However, it can only do so much. The meagre means don’t help, but neither does the competence set, nor the legal framework being applied. The most worrisome feature, repeatedly questioned by NGOs, UN agencies and volunteers is the ‘safe country of origin’ criteria. As part of the European Agenda on Migration, the Commission proposed on 9 September 2015 to establish a common EU list of safe countries of origin that would enable fast-tracking of asylum applications from citizens of these countries, which are considered ‘safe’ according to the criteria set out in the Asylum Procedures Directive and in full compliance with the principle of non-refoulement. This might seem a reasonable idea. However, the criteria are so strict, that countries like Turkey and Afghanistan are considered safe based on their ‘stable democratic system and compliance with international human‐rights treaties’. As this does not stop people from fleeing war and human rights violations, it only aggravates the problems, creating a group of ‘second-class refugees’, who cannot even apply to the relocation mechanism.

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R (Miller) v The Secretary of State for Exiting the European Union [2016] EWHC 2768 (Admin) : Realpolitik and the Revocation of an Article 50 TEU Notification to Withdraw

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by John Cotter, Senior Lecturer at University of Wolverhampton Law School

The opening lines of a judgment – in common law jurisdictions, at least – can very often be revealing of a court’s concerns. The first five paragraphs of the collegiate High Court judgment (Lord Thomas CJ, Sir Terence Etherton MR and Sales LJ) in Miller indicate very clearly the judges’ worry that their judgment would be misunderstood by sections of the media and the wider public. This judgment did not have “any bearing on the question of the merits or demerits of a withdrawal of the [UK] from the [EU]”, the Court stated. Rather, the question before the Court was a narrow constitutional issue, and a purely legal matter: whether the government could use Royal prerogative powers to give notification of withdrawal from the EU pursuant to Article 50 TEU or whether this was a matter for the Houses of Parliament. On this question, the High Court ruled that the notification under Article 50 TEU may not be given by means of Royal prerogative; rather, such notification is a matter for Parliament exclusively. While the conducting of international relations and the signing of and withdrawal from international treaties were powers generally to be exercised by the executive on behalf of the Crown, the High Court reasoned that where withdrawal from a treaty would result in changes to domestic law (as withdrawal from the EU would), such withdrawal could not be effected without Parliament.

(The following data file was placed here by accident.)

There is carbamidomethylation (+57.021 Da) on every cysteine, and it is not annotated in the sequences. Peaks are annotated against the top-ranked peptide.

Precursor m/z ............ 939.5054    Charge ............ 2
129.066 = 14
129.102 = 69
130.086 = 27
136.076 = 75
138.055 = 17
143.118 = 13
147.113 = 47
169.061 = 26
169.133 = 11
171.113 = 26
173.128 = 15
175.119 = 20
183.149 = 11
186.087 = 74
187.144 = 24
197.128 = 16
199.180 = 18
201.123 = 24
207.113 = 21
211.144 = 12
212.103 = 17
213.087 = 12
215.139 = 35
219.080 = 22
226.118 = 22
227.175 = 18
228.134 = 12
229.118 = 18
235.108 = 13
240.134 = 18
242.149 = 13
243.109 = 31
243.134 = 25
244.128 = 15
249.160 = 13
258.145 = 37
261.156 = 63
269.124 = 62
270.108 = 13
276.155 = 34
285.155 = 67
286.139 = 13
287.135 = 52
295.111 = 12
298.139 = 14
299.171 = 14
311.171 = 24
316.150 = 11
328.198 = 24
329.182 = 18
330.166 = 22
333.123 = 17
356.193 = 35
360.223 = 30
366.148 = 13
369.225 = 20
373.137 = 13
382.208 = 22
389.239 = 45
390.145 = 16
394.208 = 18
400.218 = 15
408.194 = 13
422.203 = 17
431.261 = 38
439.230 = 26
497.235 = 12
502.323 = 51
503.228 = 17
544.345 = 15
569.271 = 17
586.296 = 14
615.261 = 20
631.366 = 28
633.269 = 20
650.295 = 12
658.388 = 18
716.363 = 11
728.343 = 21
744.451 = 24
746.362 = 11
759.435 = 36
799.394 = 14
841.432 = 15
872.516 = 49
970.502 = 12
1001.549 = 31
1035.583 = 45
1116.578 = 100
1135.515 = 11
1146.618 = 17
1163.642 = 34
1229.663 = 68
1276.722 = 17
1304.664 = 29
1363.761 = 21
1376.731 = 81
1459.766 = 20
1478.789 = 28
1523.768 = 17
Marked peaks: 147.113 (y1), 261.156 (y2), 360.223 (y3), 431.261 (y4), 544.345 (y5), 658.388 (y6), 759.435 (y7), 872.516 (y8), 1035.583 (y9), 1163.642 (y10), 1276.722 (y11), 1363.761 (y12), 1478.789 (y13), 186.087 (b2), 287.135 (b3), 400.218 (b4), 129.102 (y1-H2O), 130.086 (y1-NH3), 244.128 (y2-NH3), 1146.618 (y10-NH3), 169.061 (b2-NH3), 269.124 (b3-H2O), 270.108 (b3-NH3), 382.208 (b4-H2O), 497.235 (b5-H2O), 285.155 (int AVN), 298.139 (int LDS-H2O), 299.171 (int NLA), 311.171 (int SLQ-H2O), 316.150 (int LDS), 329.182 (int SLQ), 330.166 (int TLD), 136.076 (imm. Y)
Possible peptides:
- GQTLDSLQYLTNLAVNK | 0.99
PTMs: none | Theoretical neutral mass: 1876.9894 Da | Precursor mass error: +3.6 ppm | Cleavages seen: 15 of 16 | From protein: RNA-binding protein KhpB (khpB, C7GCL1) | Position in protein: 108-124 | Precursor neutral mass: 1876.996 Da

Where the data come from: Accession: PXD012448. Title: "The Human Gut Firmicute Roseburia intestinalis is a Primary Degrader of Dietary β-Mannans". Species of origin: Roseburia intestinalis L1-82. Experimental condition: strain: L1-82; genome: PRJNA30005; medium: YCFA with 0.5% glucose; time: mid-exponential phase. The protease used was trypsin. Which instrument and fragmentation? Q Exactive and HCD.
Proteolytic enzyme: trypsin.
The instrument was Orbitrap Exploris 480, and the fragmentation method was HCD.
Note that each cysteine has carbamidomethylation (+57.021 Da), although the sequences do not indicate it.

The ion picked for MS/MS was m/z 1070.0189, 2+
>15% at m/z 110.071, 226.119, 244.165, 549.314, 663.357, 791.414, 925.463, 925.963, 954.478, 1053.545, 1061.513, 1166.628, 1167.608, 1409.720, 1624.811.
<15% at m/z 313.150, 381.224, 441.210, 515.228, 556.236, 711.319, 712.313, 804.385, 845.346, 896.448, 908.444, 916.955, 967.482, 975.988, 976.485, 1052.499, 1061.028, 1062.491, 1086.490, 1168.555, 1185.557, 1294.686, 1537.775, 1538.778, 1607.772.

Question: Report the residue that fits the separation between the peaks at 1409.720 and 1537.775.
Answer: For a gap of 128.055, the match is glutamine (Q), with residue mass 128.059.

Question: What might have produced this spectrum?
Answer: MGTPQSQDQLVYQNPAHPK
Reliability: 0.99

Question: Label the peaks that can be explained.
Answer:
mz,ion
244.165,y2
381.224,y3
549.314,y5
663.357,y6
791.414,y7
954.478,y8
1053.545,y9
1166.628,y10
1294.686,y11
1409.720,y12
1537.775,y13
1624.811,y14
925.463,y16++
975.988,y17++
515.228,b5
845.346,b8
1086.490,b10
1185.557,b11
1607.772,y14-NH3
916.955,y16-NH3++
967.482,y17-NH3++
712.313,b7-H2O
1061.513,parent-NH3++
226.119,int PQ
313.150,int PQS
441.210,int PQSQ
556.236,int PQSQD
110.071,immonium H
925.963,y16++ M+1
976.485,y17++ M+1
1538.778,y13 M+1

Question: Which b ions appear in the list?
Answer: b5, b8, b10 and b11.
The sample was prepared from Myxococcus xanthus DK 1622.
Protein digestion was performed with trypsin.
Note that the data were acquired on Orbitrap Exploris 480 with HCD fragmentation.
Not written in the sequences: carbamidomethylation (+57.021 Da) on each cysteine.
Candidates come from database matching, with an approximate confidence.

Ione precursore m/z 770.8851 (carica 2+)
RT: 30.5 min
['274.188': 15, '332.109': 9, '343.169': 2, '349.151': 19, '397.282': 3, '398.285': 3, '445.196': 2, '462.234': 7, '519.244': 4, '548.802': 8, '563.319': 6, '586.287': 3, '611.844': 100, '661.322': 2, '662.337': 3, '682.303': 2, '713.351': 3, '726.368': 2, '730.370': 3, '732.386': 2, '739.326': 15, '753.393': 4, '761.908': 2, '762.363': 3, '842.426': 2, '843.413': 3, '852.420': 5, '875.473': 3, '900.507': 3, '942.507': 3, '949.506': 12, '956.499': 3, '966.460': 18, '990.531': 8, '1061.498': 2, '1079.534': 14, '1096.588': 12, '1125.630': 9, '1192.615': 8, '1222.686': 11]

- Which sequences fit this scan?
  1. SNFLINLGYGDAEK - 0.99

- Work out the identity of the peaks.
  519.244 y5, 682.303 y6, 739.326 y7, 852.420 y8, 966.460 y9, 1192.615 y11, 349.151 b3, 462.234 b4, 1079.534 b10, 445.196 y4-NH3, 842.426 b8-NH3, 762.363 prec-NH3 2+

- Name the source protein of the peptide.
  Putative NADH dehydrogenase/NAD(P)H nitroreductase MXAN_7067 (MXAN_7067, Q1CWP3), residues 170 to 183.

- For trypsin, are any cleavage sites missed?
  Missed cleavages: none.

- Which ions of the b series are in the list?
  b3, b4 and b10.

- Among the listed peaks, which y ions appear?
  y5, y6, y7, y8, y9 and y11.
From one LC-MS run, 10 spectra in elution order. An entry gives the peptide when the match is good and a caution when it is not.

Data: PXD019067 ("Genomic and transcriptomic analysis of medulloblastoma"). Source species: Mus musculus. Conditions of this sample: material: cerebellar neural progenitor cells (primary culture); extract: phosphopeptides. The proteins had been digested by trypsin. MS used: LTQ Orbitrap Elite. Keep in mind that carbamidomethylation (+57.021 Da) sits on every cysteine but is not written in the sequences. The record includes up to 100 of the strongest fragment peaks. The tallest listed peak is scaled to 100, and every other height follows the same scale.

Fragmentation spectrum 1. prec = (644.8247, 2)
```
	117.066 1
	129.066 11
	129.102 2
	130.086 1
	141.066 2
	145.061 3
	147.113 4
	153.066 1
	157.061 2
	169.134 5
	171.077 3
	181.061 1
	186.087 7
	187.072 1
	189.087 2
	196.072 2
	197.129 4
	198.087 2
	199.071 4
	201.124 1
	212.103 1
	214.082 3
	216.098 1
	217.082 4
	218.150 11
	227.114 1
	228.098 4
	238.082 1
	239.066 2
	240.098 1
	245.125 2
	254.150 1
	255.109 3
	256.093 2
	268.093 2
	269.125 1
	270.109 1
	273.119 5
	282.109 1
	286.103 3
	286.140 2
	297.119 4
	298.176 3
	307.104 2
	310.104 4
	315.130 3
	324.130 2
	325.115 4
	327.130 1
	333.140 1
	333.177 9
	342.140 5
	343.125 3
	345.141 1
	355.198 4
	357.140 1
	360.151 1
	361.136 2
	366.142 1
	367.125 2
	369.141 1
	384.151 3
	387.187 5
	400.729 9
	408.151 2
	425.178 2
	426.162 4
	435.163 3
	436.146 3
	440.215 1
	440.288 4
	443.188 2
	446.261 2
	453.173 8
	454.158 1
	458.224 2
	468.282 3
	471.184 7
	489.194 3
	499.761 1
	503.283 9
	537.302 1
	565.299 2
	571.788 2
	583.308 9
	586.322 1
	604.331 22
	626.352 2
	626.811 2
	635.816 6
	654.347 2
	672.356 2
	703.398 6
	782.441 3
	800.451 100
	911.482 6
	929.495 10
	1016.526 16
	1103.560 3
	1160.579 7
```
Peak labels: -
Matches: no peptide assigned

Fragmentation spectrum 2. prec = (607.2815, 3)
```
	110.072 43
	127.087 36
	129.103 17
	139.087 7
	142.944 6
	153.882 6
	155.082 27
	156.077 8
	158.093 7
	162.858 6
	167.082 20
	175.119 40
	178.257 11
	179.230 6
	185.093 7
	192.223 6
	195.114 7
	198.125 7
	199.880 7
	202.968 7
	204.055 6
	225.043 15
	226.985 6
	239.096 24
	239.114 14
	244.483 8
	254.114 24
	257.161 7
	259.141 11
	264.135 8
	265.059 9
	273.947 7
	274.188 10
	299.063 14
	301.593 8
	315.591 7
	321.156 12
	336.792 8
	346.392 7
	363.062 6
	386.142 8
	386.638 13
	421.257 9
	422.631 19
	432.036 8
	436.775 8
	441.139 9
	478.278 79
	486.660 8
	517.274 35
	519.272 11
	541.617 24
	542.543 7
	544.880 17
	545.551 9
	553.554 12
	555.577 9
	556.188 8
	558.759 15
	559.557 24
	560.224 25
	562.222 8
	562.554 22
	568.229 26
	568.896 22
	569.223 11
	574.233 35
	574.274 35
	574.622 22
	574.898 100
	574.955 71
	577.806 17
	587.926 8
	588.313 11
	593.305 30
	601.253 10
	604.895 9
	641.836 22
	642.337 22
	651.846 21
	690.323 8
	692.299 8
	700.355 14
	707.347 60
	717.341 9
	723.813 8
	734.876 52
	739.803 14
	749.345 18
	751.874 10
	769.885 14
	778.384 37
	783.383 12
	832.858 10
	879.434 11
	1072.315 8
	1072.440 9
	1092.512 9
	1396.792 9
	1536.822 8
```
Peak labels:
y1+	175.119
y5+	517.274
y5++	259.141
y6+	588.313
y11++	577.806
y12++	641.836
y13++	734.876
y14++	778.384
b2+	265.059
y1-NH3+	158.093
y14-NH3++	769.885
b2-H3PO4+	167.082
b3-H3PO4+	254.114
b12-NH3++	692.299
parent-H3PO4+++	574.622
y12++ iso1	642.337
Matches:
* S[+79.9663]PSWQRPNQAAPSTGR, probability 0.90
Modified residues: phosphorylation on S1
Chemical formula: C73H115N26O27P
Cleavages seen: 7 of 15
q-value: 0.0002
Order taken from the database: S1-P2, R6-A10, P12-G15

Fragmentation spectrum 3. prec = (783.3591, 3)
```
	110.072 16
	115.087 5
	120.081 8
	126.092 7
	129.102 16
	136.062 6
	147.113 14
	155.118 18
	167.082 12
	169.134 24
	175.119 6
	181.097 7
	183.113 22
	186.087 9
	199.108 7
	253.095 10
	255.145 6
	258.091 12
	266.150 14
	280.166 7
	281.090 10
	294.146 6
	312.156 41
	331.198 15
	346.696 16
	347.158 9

The Court’s attempt to avoid misinterpretation of its role appears, however, to have fallen on deaf or wilfully closed ears, with the judges being subjected to attacks in sections of the media that were astonishing even by the standards of Britain’s rather histrionic tabloid press (one publication’s front page contained the headline “Enemies of the People” along with photographs of the three judges). To many of those advocating Brexit, the judgment was an unelected court playing politics and frustrating the will of the people (even though the European Union Referendum Act 2015 had not provided that the referendum result be binding). To the Court’s defenders, the judgment was the latest in a line of rulings in which the courts upheld the supremacy of Parliament over Royal prerogative powers. It is certainly the case that the High Court judgment, if upheld by the Supreme Court (which is due to hear an appeal in early December), has the potential to make the giving of the Article 50 notification a more lengthy and complex process. It is conceivable that both Houses of Parliament could use their leverage to require the government to reveal more detail on their post-notification negotiating aims. However, as a matter of realpolitik, the judgment is unlikely prevent Article 50 being triggered: Labour, the largest opposition party in the Commons has indicated that it will not vote against a Bill to give notification under Article 50, and it is unlikely that the Lords would provoke further questions about their relevance in modern Britain by blocking Brexit.